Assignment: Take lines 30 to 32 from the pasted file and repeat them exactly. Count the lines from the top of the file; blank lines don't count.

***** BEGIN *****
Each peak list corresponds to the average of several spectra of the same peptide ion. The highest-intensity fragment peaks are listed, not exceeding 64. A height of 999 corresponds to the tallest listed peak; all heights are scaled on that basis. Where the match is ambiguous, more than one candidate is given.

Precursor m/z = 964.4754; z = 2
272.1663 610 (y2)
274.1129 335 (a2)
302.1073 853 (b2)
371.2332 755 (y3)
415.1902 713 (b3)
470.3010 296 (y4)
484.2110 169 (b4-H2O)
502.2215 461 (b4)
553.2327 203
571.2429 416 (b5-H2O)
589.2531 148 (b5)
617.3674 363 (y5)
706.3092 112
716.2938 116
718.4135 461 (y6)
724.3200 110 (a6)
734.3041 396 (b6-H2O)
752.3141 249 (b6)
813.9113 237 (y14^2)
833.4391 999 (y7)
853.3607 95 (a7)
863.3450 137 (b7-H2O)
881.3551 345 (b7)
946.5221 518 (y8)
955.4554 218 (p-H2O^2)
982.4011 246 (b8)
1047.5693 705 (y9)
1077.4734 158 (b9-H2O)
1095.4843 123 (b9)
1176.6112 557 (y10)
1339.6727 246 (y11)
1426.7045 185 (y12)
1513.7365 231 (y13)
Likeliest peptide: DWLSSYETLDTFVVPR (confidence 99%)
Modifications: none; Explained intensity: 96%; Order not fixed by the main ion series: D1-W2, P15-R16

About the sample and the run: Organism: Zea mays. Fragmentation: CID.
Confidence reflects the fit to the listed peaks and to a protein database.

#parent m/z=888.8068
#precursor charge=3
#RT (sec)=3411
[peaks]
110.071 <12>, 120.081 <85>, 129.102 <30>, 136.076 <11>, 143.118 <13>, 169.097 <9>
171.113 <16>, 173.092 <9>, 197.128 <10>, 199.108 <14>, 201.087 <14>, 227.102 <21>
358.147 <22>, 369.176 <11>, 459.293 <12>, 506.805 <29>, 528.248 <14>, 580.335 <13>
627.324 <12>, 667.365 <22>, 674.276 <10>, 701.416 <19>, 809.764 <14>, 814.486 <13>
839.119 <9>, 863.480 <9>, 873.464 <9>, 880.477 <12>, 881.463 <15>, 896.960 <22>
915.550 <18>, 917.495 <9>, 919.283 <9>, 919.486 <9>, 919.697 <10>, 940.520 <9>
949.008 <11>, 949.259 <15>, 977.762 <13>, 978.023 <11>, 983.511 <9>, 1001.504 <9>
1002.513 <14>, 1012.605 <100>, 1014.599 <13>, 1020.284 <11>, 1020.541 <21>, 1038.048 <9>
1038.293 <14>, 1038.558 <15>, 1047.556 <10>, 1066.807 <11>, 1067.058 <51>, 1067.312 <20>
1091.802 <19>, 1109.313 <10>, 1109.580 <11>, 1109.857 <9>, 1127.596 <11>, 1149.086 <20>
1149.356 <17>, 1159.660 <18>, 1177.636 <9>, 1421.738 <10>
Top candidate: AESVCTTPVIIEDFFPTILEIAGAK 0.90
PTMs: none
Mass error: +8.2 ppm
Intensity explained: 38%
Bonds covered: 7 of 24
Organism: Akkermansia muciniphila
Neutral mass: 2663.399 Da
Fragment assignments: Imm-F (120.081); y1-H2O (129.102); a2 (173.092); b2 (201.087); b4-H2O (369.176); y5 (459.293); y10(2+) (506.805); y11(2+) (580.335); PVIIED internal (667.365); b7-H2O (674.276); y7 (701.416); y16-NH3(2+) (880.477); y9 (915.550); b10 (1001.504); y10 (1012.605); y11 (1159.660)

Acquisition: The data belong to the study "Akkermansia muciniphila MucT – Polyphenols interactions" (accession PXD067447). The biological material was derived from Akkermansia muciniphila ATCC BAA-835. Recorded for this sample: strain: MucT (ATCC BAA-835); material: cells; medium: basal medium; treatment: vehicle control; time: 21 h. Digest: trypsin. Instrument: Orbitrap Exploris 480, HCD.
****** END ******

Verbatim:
1077.4734 158 (b9-H2O)
1095.4843 123 (b9)
1176.6112 557 (y10)